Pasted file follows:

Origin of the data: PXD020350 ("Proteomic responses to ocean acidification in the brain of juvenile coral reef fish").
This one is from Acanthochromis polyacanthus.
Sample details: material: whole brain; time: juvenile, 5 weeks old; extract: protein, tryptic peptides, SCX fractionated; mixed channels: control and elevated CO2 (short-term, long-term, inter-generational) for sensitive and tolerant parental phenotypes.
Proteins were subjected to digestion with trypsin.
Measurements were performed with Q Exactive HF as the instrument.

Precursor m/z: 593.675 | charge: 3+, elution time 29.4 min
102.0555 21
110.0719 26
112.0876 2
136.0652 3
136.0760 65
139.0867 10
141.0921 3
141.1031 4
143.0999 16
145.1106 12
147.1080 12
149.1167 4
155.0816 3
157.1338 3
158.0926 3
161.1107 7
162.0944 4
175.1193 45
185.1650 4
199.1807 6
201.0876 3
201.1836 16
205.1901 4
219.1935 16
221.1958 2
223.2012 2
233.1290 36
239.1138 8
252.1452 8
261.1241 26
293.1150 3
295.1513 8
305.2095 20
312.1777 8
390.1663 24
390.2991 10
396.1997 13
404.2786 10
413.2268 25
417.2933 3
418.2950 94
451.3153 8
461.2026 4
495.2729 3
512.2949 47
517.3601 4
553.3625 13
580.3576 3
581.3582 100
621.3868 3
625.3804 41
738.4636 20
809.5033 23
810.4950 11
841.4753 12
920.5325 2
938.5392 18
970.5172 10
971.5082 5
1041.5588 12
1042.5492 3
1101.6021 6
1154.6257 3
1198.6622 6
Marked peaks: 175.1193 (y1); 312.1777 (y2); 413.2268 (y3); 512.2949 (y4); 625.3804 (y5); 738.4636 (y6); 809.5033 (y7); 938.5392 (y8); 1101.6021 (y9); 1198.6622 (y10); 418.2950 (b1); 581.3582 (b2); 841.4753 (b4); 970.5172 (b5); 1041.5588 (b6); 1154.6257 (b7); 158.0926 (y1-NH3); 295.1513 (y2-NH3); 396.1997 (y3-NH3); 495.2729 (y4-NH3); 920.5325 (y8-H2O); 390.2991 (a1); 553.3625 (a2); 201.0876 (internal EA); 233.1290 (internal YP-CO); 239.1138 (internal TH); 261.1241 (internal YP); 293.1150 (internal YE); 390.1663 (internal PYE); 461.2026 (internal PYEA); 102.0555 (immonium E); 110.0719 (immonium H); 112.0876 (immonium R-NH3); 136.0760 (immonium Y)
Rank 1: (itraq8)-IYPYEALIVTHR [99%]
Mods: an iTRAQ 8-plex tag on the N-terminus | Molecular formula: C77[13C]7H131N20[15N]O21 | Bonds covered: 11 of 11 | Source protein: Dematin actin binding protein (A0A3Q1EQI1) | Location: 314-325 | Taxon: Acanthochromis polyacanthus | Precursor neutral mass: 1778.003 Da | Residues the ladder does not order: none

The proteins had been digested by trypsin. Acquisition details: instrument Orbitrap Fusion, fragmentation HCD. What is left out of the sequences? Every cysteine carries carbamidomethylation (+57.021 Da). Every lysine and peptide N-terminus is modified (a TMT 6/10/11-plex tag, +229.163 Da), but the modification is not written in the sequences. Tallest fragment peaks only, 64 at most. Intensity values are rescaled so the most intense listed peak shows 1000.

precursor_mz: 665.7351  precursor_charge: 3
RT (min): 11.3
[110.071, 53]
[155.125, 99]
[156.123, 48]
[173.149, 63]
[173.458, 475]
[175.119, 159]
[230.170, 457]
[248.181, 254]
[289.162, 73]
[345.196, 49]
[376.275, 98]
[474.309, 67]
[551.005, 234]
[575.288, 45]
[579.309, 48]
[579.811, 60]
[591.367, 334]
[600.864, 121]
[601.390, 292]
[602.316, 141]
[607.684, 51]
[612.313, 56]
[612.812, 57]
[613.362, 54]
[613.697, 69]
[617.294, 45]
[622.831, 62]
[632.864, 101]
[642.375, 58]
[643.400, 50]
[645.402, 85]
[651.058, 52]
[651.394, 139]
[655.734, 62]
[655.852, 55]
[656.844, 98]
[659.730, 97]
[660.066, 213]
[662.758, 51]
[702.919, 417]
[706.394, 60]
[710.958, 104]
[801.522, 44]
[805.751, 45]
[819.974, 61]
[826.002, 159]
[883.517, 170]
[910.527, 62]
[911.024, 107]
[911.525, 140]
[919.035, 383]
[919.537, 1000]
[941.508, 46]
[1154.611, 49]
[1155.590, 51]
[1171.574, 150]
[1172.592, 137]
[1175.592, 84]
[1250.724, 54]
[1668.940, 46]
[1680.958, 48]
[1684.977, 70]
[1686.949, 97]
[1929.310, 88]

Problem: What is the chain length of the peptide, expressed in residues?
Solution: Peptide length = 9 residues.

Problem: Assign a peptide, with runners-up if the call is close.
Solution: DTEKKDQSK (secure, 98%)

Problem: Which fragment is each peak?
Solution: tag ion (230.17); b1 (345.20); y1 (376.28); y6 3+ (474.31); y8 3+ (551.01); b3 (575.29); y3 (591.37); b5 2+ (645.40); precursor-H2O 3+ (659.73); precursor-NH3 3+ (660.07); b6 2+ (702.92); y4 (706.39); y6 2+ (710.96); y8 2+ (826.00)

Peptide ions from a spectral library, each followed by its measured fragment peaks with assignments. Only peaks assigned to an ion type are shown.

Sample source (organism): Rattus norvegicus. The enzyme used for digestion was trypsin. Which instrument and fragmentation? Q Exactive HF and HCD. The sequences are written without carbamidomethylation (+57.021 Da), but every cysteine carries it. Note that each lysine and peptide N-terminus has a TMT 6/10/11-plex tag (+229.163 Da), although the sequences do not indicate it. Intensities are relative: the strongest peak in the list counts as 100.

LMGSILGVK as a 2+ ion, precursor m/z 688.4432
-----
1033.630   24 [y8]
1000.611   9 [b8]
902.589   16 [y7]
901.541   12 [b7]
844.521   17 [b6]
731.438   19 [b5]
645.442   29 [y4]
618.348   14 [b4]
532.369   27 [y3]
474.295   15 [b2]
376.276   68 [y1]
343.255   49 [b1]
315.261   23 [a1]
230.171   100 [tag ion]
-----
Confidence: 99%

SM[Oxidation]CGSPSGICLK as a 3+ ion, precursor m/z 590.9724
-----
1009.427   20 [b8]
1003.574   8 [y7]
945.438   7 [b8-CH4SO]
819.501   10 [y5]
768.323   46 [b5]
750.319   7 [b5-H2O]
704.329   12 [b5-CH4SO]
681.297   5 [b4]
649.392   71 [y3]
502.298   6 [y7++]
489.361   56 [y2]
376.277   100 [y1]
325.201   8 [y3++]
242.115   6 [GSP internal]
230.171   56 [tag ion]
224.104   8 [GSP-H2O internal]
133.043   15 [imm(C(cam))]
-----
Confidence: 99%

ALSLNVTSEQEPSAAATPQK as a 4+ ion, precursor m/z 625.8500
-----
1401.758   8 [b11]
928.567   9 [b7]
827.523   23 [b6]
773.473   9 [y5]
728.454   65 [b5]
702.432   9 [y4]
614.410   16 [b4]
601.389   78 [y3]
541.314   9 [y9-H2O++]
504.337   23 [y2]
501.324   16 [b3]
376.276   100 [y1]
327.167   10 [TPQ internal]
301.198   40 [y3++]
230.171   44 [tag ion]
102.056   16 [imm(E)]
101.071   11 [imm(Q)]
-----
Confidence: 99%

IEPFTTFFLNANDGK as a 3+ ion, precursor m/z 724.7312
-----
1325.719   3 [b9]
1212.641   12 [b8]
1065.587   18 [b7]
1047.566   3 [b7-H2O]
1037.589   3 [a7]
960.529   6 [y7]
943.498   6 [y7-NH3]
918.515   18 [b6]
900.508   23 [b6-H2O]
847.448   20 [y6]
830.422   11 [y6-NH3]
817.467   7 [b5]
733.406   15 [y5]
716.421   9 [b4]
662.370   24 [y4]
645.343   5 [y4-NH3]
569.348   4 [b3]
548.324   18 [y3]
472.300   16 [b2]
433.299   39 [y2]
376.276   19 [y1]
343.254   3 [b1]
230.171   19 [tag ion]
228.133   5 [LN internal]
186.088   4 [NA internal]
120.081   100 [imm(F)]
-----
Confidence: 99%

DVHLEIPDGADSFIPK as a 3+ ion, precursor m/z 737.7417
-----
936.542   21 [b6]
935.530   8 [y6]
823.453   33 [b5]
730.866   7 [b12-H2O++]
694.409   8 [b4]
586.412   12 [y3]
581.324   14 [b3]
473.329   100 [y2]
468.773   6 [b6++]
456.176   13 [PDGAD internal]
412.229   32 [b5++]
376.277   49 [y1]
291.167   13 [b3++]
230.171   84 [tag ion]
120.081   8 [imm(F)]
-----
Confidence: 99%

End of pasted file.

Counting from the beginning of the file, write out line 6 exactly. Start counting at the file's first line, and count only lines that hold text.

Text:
Precursor m/z: 593.675 | charge: 3+, elution time 29.4 min